Heads they win; tails you lose--genetic testing and insurance

While the U.S. legislature debates whether discrimination is occurring in insurability of its citizens, many Canadians are paying higher premiums for critical care insurance even when genetic tests are negative. This report comes from cbc news.

Canada has public health care for ordinary illnesses, with more limited protection for debilitating conditions such as cancer. People can buy additional insurance to cover these potential problems, and insurance in this category is a fast-selling product. It covers such things as strokes, heart attacks and some types of cancer or diabetes.

Susan Goldberg of Thunder Bay, Ont. didn't inherit the genetic mutation that led to the deaths of her mother and grandmother from cancer; but she still pays 75 per cent more for her insurance than the typical client. A test showed that [she] didn't inherit the genetic mutation that led to the deaths of her mother and grandmother from cancer.

Why wasn't her negative test result taken into account in determining the insurance premium? It turns out that insurers

. . . sometimes set rates for a client based on their family history, even when genetic tests show that the individual doesn't have the genetic mutation that has made their families high-risk in the past.

That is, insurance companies rely more heavily on family history than genetics.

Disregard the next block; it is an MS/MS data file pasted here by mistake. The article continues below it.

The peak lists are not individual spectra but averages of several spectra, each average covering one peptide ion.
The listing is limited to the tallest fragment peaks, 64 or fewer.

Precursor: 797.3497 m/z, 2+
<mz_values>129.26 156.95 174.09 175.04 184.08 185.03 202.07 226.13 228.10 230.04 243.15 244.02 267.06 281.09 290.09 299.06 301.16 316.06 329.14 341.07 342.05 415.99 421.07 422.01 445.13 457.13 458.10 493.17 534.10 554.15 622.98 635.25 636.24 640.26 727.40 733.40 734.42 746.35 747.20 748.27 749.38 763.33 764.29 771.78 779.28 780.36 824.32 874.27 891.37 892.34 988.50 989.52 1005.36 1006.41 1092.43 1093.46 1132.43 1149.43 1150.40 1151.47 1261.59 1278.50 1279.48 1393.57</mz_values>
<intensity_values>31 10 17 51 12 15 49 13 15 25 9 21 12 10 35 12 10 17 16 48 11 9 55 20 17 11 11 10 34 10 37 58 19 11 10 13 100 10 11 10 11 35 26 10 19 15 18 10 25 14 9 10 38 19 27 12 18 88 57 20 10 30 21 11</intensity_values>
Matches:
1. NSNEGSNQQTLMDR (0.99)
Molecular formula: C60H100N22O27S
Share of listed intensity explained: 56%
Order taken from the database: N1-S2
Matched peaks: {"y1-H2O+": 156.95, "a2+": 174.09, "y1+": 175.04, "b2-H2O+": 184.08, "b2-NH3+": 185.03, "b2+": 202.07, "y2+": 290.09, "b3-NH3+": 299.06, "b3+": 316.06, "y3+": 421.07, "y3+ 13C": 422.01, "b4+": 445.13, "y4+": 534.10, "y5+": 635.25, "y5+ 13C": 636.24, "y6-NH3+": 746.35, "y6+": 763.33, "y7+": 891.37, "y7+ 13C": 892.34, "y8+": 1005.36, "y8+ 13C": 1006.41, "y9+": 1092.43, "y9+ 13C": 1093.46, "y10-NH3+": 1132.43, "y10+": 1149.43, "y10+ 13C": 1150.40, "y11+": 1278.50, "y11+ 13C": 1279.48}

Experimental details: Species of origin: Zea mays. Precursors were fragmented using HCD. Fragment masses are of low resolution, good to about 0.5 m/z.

So in assessing someone looking for insurance for breast cancer, the company would consider such things as:

  • Whether her breasts were exposed to radiation.
  • Whether she had her first child after the age of 30.
  • Whether she had prolonged hormone replacement therapy after menopause.
  • Whether she had a positive genetic test.

A check mark beside any one of those things is likely to increase the premium. But there's no box to check in the absence of any one of those conditions, and nothing saying how negative genetic test results would affect a rating.

Although insurance companies--by law--cannot require someone to have a genetic test, they can use the results if the person has had such a test. In fact, not revealing the results of such a test can be considered insurance fraud.

Oh, you say, that's Canada, not the U.S. Have you any idea how U.S. insurance companies decide to charge higher premiums or deny insurance? Probably not.

Is there discrimination based on genetic makeup? Yes, I believe there is.

Marie Godfrey, PhD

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